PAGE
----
Healthy After 65
Today’s post is a short one and focuses on a new CDC report on healthy life expectancy (HLE) at age 65. This differs from total life expectancy (LE) and is a measure of how long the average person can expect to life in reasonably good health after they hit 65. It is important because data like this can help individuals, families, governments, and other organizations think about health and other services that older people will need over time. The figure below shows estimates based on 2007-2009 data. For those who want to take a deeper dive, the report is full of all sorts of information on the effects of sex, state, and race on healthy life expectancy. In general women do better than men; there is substantial regional variation with issues in the South especially and blacks do worse than whites.
Here is the bottom line from the CDC report:
“For the total population at age 65 years, HLE was lowest among southern states. For all persons at age 65 years, the highest HLE was observed in Hawaii (16.2 years) and the lowest was in Mississippi (10.8 years). During 2007–2009, HLE as a percentage of LE for persons at age 65 years for the total U.S. population ranged from a low of 61.5% in Mississippi to a high of 78.2% in Vermont (Table). Conversely, the number of remaining years in fair or poor health for persons aged 65 years was 6.7 out of 17.5 years of LE for those living in Mississippi and 4.2 years out of 19.4 years for those living in Vermont.”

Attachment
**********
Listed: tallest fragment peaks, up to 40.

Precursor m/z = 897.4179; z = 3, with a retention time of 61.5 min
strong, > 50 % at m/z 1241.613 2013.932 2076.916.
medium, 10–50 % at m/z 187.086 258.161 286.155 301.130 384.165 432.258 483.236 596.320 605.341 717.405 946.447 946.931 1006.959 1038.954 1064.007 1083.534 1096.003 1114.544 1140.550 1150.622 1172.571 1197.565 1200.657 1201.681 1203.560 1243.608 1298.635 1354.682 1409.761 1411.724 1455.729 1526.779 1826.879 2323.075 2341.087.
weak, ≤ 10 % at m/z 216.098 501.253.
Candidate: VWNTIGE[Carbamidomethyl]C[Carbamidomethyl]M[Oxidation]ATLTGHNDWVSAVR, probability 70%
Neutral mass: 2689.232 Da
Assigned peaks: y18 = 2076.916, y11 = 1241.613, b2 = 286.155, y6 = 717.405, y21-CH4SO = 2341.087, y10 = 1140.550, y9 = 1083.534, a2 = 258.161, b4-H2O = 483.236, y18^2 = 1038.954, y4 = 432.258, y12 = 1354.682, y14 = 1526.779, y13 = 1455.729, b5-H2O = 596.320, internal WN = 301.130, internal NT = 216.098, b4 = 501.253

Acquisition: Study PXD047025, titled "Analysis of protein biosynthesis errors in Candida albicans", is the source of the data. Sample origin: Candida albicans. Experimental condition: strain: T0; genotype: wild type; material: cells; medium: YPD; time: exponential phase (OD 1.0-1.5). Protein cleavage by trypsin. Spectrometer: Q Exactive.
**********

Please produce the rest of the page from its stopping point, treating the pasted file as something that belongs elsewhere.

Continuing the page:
My bottom line is that this regional and other differences noted in the report are not going to be solved by medical care alone and that some areas of the country need aggressive public health interventions to catch up. These topics have been covered many times in earlier posts on life expectancy.
This entry was posted on Thursday, July 25th, 2013 at 5:12 am and is filed under Current Events, Research and Health. You can follow any responses to this entry through the RSS 2.0 feed. You can leave a response, or trackback from your own site.